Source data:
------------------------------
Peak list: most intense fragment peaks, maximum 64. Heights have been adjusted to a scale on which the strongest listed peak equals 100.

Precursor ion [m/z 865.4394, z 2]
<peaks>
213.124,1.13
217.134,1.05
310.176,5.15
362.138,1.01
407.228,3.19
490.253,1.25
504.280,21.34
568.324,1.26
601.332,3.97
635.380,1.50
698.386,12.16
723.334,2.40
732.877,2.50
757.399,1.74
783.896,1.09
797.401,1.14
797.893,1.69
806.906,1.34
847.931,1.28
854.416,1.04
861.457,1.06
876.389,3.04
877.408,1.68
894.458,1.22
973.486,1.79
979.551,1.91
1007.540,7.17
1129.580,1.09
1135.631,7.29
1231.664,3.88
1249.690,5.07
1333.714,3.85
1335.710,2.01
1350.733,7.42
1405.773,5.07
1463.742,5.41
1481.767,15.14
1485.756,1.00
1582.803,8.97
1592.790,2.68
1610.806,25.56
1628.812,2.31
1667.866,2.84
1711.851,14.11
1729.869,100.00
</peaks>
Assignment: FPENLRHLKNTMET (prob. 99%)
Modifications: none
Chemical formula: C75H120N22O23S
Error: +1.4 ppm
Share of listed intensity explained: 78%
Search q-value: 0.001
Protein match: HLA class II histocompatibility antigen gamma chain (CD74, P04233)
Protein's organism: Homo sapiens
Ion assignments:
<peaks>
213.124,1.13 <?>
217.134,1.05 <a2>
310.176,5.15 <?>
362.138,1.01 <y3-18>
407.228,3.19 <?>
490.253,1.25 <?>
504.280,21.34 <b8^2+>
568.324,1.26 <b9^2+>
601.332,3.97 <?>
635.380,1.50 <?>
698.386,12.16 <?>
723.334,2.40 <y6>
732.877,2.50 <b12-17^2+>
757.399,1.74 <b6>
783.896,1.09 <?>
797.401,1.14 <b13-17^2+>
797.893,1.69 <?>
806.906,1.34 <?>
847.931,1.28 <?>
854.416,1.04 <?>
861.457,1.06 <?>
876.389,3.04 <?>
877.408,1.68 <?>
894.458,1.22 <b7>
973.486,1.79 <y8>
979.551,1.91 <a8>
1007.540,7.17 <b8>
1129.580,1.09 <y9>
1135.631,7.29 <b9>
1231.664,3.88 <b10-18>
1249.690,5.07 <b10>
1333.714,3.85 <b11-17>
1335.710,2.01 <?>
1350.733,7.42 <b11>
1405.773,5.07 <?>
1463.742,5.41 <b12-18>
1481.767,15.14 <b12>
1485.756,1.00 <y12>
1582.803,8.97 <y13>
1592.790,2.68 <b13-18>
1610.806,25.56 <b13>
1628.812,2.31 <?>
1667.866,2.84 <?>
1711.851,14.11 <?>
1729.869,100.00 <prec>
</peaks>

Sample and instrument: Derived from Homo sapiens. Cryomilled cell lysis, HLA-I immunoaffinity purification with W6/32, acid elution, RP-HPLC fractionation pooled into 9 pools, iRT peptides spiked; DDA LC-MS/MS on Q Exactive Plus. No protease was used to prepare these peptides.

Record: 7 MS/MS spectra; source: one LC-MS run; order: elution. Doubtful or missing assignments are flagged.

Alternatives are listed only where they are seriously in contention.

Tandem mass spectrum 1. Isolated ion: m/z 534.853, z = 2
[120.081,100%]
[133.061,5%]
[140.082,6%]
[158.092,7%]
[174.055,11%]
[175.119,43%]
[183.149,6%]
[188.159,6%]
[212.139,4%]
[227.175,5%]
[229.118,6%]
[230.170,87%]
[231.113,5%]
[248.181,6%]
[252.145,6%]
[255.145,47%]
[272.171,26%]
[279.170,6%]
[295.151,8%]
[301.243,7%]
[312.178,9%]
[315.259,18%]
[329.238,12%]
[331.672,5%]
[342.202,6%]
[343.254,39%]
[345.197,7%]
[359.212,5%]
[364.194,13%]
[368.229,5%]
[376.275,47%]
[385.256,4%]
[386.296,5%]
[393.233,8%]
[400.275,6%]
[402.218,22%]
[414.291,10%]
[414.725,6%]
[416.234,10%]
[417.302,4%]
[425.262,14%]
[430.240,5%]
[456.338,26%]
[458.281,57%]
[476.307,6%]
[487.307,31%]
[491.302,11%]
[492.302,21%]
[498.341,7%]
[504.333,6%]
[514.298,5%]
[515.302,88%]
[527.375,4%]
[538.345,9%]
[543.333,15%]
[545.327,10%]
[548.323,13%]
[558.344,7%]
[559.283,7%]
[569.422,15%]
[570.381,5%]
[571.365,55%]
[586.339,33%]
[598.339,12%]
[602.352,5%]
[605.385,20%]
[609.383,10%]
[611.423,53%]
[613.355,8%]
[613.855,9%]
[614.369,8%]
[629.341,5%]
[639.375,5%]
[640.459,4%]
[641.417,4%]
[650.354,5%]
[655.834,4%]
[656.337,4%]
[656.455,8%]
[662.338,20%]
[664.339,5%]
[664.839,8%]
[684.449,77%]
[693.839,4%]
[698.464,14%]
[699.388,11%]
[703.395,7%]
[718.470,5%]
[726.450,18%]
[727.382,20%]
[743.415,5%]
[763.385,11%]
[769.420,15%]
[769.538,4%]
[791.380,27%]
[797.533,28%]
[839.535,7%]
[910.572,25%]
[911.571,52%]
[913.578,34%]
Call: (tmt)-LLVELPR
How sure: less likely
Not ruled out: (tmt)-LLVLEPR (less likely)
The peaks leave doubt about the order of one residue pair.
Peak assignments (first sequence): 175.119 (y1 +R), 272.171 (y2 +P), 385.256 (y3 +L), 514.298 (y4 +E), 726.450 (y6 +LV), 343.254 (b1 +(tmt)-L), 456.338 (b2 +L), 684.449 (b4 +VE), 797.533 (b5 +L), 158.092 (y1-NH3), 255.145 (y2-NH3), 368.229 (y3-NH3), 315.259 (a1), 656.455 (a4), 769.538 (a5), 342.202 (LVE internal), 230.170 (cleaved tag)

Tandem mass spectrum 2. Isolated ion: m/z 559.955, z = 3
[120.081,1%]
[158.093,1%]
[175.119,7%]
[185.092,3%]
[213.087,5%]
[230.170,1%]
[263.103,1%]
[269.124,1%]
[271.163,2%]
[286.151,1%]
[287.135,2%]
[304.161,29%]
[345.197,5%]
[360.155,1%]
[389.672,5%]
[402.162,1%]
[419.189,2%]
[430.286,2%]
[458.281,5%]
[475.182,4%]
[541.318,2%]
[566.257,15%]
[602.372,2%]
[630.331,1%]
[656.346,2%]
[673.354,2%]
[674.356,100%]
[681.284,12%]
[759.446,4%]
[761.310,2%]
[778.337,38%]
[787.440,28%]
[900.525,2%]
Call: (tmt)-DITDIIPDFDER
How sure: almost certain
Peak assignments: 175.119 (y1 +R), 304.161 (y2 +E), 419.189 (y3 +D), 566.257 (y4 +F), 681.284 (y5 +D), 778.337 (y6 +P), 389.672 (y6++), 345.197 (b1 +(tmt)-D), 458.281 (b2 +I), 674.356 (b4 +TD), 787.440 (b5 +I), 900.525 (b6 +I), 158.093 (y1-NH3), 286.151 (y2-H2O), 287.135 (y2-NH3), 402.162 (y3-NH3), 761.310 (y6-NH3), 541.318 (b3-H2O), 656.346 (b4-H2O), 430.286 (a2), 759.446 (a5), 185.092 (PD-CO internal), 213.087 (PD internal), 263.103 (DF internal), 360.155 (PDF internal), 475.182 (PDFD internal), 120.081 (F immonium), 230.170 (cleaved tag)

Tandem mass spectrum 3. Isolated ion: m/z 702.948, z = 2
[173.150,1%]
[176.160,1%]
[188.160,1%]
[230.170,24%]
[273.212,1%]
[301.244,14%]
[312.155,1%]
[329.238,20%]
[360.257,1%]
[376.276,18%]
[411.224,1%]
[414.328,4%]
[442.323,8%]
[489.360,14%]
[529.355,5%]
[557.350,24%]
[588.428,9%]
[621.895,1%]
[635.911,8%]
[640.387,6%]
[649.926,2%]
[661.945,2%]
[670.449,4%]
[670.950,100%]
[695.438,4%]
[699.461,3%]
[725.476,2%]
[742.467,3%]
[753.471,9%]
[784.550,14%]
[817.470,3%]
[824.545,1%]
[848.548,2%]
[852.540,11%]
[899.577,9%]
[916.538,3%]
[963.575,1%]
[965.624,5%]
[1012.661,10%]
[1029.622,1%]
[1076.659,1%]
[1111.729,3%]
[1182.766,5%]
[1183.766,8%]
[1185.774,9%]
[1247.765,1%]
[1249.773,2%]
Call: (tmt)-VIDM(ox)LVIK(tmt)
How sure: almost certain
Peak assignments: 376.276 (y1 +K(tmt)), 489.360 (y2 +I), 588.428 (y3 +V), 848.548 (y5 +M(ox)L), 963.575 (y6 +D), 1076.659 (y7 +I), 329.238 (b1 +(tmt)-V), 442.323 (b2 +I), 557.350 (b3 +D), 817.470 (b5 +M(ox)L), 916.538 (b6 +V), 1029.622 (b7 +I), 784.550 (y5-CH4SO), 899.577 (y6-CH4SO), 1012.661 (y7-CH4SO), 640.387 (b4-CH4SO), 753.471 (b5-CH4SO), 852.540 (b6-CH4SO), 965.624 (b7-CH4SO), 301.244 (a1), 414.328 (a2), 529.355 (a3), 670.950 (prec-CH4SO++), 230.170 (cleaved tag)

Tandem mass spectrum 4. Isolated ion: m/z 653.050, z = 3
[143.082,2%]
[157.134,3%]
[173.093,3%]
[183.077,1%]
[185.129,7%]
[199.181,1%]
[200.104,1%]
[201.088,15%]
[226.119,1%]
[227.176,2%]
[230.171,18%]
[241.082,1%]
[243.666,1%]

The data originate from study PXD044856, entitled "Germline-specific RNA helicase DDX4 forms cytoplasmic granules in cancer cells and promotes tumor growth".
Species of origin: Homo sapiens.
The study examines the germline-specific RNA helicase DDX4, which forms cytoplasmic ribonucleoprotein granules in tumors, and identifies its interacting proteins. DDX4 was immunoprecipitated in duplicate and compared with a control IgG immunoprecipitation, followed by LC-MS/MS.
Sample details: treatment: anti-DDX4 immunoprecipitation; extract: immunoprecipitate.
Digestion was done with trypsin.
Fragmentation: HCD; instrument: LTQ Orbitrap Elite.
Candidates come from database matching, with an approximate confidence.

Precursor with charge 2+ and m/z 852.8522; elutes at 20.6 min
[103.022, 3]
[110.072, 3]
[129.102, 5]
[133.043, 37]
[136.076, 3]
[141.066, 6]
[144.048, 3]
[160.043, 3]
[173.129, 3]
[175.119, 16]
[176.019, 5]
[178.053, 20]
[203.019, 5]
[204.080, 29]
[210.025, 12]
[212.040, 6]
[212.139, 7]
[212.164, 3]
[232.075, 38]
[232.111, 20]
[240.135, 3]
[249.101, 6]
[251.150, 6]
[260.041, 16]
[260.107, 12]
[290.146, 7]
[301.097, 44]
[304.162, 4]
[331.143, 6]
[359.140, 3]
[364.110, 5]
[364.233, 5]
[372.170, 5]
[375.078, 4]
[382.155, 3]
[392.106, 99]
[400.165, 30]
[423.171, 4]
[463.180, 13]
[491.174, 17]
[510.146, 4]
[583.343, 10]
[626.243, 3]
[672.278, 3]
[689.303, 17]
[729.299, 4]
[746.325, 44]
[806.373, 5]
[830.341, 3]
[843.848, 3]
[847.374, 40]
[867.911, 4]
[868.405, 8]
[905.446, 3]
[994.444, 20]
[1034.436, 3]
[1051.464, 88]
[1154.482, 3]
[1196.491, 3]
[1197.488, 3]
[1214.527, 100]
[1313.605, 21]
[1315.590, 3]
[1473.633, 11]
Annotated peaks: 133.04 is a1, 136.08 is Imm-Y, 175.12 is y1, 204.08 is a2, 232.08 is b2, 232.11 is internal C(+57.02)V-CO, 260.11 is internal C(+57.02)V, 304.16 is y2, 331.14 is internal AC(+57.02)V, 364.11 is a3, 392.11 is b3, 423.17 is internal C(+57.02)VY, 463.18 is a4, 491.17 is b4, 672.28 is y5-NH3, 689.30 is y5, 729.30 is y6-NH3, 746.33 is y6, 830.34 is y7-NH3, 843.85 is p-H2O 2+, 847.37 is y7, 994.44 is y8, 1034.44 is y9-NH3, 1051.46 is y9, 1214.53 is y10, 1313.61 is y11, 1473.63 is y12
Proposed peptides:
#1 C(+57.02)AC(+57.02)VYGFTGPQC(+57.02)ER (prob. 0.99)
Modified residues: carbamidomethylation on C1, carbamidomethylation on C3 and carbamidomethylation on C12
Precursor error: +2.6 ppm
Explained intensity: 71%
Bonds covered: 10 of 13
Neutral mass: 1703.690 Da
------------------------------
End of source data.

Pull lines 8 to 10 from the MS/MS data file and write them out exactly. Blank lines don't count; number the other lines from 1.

407.228,3.19
490.253,1.25
504.280,21.34